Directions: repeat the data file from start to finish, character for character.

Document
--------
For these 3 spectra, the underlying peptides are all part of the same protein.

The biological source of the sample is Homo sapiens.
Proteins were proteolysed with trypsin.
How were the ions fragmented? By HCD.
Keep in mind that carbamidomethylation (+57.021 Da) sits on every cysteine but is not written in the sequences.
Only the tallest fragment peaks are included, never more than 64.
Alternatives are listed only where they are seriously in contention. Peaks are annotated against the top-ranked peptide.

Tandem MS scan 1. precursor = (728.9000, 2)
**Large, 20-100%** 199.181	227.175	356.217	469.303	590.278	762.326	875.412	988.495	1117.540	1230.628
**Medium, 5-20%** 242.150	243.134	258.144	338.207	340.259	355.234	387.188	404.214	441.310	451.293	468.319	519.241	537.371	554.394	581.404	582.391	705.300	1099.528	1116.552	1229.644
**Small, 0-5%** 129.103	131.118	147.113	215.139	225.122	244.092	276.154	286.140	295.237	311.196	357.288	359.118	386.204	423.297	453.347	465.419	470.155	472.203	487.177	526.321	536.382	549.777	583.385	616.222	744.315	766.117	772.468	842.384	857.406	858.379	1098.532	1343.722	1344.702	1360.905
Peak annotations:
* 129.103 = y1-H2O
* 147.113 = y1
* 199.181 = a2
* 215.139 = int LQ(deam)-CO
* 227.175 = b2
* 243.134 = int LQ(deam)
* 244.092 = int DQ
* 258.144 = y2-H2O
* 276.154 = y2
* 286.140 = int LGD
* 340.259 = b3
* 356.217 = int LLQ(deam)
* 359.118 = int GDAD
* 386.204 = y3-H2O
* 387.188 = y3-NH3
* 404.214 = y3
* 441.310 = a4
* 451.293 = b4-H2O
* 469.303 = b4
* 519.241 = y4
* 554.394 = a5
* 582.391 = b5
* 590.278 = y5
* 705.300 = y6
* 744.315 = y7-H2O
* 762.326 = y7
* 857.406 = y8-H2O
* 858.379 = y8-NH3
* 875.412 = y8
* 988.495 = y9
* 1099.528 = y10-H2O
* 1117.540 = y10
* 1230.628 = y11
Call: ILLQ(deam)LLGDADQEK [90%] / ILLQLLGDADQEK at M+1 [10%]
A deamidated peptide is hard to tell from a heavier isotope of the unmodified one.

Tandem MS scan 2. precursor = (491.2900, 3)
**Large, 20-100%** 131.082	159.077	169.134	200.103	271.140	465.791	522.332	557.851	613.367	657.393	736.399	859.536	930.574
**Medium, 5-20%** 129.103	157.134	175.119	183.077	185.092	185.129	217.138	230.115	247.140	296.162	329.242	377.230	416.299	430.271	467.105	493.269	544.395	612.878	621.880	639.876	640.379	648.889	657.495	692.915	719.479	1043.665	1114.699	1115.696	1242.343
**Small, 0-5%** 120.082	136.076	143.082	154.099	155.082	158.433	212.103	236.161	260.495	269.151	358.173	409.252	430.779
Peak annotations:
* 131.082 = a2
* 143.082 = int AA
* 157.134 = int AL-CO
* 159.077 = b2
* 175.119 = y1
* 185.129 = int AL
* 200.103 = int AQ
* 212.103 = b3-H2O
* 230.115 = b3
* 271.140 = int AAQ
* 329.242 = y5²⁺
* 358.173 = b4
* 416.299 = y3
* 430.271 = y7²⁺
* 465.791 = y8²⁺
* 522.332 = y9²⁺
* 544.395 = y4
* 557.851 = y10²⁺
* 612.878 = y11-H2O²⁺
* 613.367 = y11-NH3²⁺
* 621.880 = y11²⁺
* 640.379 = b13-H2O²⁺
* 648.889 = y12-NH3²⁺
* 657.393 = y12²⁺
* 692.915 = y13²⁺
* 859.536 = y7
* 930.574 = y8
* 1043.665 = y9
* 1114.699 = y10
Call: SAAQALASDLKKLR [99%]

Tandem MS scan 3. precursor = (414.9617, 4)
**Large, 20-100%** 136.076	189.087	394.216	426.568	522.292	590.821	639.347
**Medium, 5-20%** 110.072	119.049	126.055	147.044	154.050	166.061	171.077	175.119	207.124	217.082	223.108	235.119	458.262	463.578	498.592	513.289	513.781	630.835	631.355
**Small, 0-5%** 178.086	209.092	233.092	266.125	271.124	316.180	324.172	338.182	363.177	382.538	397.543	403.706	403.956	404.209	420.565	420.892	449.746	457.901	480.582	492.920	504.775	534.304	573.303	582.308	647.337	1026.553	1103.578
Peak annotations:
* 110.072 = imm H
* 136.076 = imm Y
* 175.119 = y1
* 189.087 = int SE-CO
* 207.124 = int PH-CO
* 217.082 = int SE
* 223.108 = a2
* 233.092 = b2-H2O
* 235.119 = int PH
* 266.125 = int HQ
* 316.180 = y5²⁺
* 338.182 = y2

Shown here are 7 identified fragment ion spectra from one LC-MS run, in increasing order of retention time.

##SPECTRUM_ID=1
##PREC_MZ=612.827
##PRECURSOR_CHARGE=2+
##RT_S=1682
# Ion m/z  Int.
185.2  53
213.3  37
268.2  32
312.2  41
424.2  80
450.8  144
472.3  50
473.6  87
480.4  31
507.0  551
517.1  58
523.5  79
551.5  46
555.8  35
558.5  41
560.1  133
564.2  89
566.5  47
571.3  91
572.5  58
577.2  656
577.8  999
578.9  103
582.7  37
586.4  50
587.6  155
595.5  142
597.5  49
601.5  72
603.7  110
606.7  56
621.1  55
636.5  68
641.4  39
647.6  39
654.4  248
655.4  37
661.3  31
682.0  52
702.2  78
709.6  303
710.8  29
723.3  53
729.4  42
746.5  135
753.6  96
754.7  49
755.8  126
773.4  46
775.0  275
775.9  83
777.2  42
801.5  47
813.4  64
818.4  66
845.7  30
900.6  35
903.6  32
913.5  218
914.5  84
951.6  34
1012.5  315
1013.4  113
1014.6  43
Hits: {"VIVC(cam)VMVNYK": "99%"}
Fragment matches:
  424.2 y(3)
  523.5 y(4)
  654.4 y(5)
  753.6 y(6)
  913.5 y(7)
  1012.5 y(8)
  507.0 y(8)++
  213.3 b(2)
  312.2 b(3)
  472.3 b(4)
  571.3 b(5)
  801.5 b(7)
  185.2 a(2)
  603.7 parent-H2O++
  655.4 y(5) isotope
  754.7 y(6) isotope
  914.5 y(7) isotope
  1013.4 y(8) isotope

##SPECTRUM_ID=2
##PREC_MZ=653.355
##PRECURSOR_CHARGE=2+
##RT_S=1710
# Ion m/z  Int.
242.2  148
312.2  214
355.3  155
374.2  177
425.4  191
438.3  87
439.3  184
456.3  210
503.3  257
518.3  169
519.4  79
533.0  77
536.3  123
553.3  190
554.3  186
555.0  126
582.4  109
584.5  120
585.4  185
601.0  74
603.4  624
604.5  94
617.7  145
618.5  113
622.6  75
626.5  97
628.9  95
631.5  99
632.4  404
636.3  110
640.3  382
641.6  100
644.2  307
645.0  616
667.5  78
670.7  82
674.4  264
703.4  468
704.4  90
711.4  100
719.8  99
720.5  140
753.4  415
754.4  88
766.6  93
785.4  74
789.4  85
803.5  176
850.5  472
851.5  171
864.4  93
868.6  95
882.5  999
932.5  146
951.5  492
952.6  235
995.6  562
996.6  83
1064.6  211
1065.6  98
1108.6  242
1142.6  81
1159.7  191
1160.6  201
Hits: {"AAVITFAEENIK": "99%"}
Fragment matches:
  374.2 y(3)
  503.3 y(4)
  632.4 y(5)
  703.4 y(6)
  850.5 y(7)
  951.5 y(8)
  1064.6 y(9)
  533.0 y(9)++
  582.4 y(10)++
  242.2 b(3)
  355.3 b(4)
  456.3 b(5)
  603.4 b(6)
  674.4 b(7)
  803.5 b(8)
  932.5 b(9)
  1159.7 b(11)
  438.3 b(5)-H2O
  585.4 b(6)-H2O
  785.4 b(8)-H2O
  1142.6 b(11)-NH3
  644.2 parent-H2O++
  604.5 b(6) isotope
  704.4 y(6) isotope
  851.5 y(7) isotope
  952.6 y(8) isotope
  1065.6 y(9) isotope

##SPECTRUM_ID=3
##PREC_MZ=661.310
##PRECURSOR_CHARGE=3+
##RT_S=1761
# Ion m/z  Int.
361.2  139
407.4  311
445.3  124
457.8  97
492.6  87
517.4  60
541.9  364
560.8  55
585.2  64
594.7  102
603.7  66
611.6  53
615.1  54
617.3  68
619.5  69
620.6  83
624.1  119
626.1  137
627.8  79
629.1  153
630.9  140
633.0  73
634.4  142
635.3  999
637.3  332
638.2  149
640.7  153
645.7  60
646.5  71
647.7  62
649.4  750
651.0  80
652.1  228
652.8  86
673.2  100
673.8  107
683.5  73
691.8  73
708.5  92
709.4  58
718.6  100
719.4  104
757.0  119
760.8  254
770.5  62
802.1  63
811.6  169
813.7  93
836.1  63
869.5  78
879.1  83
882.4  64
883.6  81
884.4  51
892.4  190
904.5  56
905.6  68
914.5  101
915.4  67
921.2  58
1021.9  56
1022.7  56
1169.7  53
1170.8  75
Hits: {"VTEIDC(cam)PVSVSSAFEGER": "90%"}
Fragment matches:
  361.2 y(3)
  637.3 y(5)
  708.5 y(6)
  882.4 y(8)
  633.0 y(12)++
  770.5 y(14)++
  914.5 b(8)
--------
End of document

For these 3 spectra, the underlying peptides are all part of the same protein.

The biological source of the sample is Homo sapiens.
Proteins were proteolysed with trypsin.
How were the ions fragmented? By HCD.
Keep in mind that carbamidomethylation (+57.021 Da) sits on every cysteine but is not written in the sequences.
Only the tallest fragment peaks are included, never more than 64.
Alternatives are listed only where they are seriously in contention. Peaks are annotated against the top-ranked peptide.

Tandem MS scan 1. precursor = (728.9000, 2)
**Large, 20-100%** 199.181	227.175	356.217	469.303	590.278	762.326	875.412	988.495	1117.540	1230.628
**Medium, 5-20%** 242.150	243.134	258.144	338.207	340.259	355.234	387.188	404.214	441.310	451.293	468.319	519.241	537.371	554.394	581.404	582.391	705.300	1099.528	1116.552	1229.644
**Small, 0-5%** 129.103	131.118	147.113	215.139	225.122	244.092	276.154	286.140	295.237	311.196	357.288	359.118	386.204	423.297	453.347	465.419	470.155	472.203	487.177	526.321	536.382	549.777	583.385	616.222	744.315	766.117	772.468	842.384	857.406	858.379	1098.532	1343.722	1344.702	1360.905
Peak annotations:
* 129.103 = y1-H2O
* 147.113 = y1
* 199.181 = a2
* 215.139 = int LQ(deam)-CO
* 227.175 = b2
* 243.134 = int LQ(deam)
* 244.092 = int DQ
* 258.144 = y2-H2O
* 276.154 = y2
* 286.140 = int LGD
* 340.259 = b3
* 356.217 = int LLQ(deam)
* 359.118 = int GDAD
* 386.204 = y3-H2O
* 387.188 = y3-NH3
* 404.214 = y3
* 441.310 = a4
* 451.293 = b4-H2O
* 469.303 = b4
* 519.241 = y4
* 554.394 = a5
* 582.391 = b5
* 590.278 = y5
* 705.300 = y6
* 744.315 = y7-H2O
* 762.326 = y7
* 857.406 = y8-H2O
* 858.379 = y8-NH3
* 875.412 = y8
* 988.495 = y9
* 1099.528 = y10-H2O
* 1117.540 = y10
* 1230.628 = y11
Call: ILLQ(deam)LLGDADQEK [90%] / ILLQLLGDADQEK at M+1 [10%]
A deamidated peptide is hard to tell from a heavier isotope of the unmodified one.

Tandem MS scan 2. precursor = (491.2900, 3)
**Large, 20-100%** 131.082	159.077	169.134	200.103	271.140	465.791	522.332	557.851	613.367	657.393	736.399	859.536	930.574
**Medium, 5-20%** 129.103	157.134	175.119	183.077	185.092	185.129	217.138	230.115	247.140	296.162	329.242	377.230	416.299	430.271	467.105	493.269	544.395	612.878	621.880	639.876	640.379	648.889	657.495	692.915	719.479	1043.665	1114.699	1115.696	1242.343
**Small, 0-5%** 120.082	136.076	143.082	154.099	155.082	158.433	212.103	236.161	260.495	269.151	358.173	409.252	430.779
Peak annotations:
* 131.082 = a2
* 143.082 = int AA
* 157.134 = int AL-CO
* 159.077 = b2
* 175.119 = y1
* 185.129 = int AL
* 200.103 = int AQ
* 212.103 = b3-H2O
* 230.115 = b3
* 271.140 = int AAQ
* 329.242 = y5²⁺
* 358.173 = b4
* 416.299 = y3
* 430.271 = y7²⁺
* 465.791 = y8²⁺
* 522.332 = y9²⁺
* 544.395 = y4
* 557.851 = y10²⁺
* 612.878 = y11-H2O²⁺
* 613.367 = y11-NH3²⁺
* 621.880 = y11²⁺
* 640.379 = b13-H2O²⁺
* 648.889 = y12-NH3²⁺
* 657.393 = y12²⁺
* 692.915 = y13²⁺
* 859.536 = y7
* 930.574 = y8
* 1043.665 = y9
* 1114.699 = y10
Call: SAAQALASDLKKLR [99%]

Tandem MS scan 3. precursor = (414.9617, 4)
**Large, 20-100%** 136.076	189.087	394.216	426.568	522.292	590.821	639.347
**Medium, 5-20%** 110.072	119.049	126.055	147.044	154.050	166.061	171.077	175.119	207.124	217.082	223.108	235.119	458.262	463.578	498.592	513.289	513.781	630.835	631.355
**Small, 0-5%** 178.086	209.092	233.092	266.125	271.124	316.180	324.172	338.182	363.177	382.538	397.543	403.706	403.956	404.209	420.565	420.892	449.746	457.901	480.582	492.920	504.775	534.304	573.303	582.308	647.337	1026.553	1103.578
Peak annotations:
* 110.072 = imm H
* 136.076 = imm Y
* 175.119 = y1
* 189.087 = int SE-CO
* 207.124 = int PH-CO
* 217.082 = int SE
* 223.108 = a2
* 233.092 = b2-H2O
* 235.119 = int PH
* 266.125 = int HQ
* 316.180 = y5²⁺
* 338.182 = y2

Shown here are 7 identified fragment ion spectra from one LC-MS run, in increasing order of retention time.

##SPECTRUM_ID=1
##PREC_MZ=612.827
##PRECURSOR_CHARGE=2+
##RT_S=1682
# Ion m/z  Int.
185.2  53
213.3  37
268.2  32
312.2  41
424.2  80
450.8  144
472.3  50
473.6  87
480.4  31
507.0  551
517.1  58
523.5  79
551.5  46
555.8  35
558.5  41
560.1  133
564.2  89
566.5  47
571.3  91
572.5  58
577.2  656
577.8  999
578.9  103
582.7  37
586.4  50
587.6  155
595.5  142
597.5  49
601.5  72
603.7  110
606.7  56
621.1  55
636.5  68
641.4  39
647.6  39
654.4  248
655.4  37
661.3  31
682.0  52
702.2  78
709.6  303
710.8  29
723.3  53
729.4  42
746.5  135
753.6  96
754.7  49
755.8  126
773.4  46
775.0  275
775.9  83
777.2  42
801.5  47
813.4  64
818.4  66
845.7  30
900.6  35
903.6  32
913.5  218
914.5  84
951.6  34
1012.5  315
1013.4  113
1014.6  43
Hits: {"VIVC(cam)VMVNYK": "99%"}
Fragment matches:
  424.2 y(3)
  523.5 y(4)
  654.4 y(5)
  753.6 y(6)
  913.5 y(7)
  1012.5 y(8)
  507.0 y(8)++
  213.3 b(2)
  312.2 b(3)
  472.3 b(4)
  571.3 b(5)
  801.5 b(7)
  185.2 a(2)
  603.7 parent-H2O++
  655.4 y(5) isotope
  754.7 y(6) isotope
  914.5 y(7) isotope
  1013.4 y(8) isotope

##SPECTRUM_ID=2
##PREC_MZ=653.355
##PRECURSOR_CHARGE=2+
##RT_S=1710
# Ion m/z  Int.
242.2  148
312.2  214
355.3  155
374.2  177
425.4  191
438.3  87
439.3  184
456.3  210
503.3  257
518.3  169
519.4  79
533.0  77
536.3  123
553.3  190
554.3  186
555.0  126
582.4  109
584.5  120
585.4  185
601.0  74
603.4  624
604.5  94
617.7  145
618.5  113
622.6  75
626.5  97
628.9  95
631.5  99
632.4  404
636.3  110
640.3  382
641.6  100
644.2  307
645.0  616
667.5  78
670.7  82
674.4  264
703.4  468
704.4  90
711.4  100
719.8  99
720.5  140
753.4  415
754.4  88
766.6  93
785.4  74
789.4  85
803.5  176
850.5  472
851.5  171
864.4  93
868.6  95
882.5  999
932.5  146
951.5  492
952.6  235
995.6  562
996.6  83
1064.6  211
1065.6  98
1108.6  242
1142.6  81
1159.7  191
1160.6  201
Hits: {"AAVITFAEENIK": "99%"}
Fragment matches:
  374.2 y(3)
  503.3 y(4)
  632.4 y(5)
  703.4 y(6)
  850.5 y(7)
  951.5 y(8)
  1064.6 y(9)
  533.0 y(9)++
  582.4 y(10)++
  242.2 b(3)
  355.3 b(4)
  456.3 b(5)
  603.4 b(6)
  674.4 b(7)
  803.5 b(8)
  932.5 b(9)
  1159.7 b(11)
  438.3 b(5)-H2O
  585.4 b(6)-H2O
  785.4 b(8)-H2O
  1142.6 b(11)-NH3
  644.2 parent-H2O++
  604.5 b(6) isotope
  704.4 y(6) isotope
  851.5 y(7) isotope
  952.6 y(8) isotope
  1065.6 y(9) isotope

##SPECTRUM_ID=3
##PREC_MZ=661.310
##PRECURSOR_CHARGE=3+
##RT_S=1761
# Ion m/z  Int.
361.2  139
407.4  311
445.3  124
457.8  97
492.6  87
517.4  60
541.9  364
560.8  55
585.2  64
594.7  102
603.7  66
611.6  53
615.1  54
617.3  68
619.5  69
620.6  83
624.1  119
626.1  137
627.8  79
629.1  153
630.9  140
633.0  73
634.4  142
635.3  999
637.3  332
638.2  149
640.7  153
645.7  60
646.5  71
647.7  62
649.4  750
651.0  80
652.1  228
652.8  86
673.2  100
673.8  107
683.5  73
691.8  73
708.5  92
709.4  58
718.6  100
719.4  104
757.0  119
760.8  254
770.5  62
802.1  63
811.6  169
813.7  93
836.1  63
869.5  78
879.1  83
882.4  64
883.6  81
884.4  51
892.4  190
904.5  56
905.6  68
914.5  101
915.4  67
921.2  58
1021.9  56
1022.7  56
1169.7  53
1170.8  75
Hits: {"VTEIDC(cam)PVSVSSAFEGER": "90%"}
Fragment matches:
  361.2 y(3)
  637.3 y(5)
  708.5 y(6)
  882.4 y(8)
  633.0 y(12)++
  770.5 y(14)++
  914.5 b(8)